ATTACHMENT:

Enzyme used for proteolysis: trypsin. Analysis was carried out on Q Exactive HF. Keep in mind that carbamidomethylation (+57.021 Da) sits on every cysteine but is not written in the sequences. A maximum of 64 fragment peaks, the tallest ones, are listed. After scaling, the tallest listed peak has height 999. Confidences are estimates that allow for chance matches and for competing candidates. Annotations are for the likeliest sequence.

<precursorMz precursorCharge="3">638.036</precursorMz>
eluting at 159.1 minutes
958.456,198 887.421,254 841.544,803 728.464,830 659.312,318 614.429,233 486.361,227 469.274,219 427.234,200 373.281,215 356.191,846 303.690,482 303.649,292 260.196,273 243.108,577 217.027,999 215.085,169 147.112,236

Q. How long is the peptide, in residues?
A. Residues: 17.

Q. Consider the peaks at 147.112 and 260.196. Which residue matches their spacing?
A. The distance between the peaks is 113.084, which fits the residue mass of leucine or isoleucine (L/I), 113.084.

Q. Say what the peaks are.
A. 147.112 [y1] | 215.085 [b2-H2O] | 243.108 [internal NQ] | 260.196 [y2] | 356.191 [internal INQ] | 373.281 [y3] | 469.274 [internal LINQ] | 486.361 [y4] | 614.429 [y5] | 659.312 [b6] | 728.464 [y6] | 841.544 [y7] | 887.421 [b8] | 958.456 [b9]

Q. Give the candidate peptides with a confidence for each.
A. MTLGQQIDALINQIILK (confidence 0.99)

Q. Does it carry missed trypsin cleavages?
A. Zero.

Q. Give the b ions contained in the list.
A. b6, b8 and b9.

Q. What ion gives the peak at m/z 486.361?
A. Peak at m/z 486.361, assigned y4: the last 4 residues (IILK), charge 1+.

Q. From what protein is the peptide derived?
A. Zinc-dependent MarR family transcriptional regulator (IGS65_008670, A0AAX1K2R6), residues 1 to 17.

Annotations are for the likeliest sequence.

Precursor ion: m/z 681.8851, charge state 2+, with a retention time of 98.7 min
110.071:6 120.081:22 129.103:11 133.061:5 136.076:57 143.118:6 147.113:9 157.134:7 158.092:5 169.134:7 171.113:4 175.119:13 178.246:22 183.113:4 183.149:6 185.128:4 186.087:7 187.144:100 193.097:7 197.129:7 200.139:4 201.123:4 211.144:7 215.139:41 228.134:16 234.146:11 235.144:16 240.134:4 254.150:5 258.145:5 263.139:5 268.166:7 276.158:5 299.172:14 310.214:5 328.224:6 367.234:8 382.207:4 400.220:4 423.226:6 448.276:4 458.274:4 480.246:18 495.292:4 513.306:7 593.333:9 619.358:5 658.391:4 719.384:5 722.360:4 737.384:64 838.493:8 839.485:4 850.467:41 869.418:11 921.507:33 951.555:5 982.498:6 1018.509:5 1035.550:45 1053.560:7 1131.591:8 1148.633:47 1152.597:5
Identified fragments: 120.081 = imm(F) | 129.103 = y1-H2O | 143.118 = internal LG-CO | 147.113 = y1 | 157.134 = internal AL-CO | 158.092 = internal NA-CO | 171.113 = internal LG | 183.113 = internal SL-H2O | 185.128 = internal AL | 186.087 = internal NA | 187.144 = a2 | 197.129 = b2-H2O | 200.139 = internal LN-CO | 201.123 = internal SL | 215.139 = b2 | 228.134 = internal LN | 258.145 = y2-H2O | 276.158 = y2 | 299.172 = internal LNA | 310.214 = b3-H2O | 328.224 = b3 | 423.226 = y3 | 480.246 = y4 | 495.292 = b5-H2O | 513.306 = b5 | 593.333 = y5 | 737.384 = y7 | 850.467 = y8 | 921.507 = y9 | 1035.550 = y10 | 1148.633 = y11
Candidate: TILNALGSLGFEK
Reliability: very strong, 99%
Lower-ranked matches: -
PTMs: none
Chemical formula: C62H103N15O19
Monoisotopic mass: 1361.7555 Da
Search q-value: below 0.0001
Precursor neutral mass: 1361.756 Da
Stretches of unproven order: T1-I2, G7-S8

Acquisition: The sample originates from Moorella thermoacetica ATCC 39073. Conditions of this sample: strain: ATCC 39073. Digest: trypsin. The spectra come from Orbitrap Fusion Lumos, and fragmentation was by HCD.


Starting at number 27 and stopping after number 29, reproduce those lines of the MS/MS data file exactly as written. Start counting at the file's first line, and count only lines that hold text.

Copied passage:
Lower-ranked matches: -
PTMs: none
Chemical formula: C62H103N15O19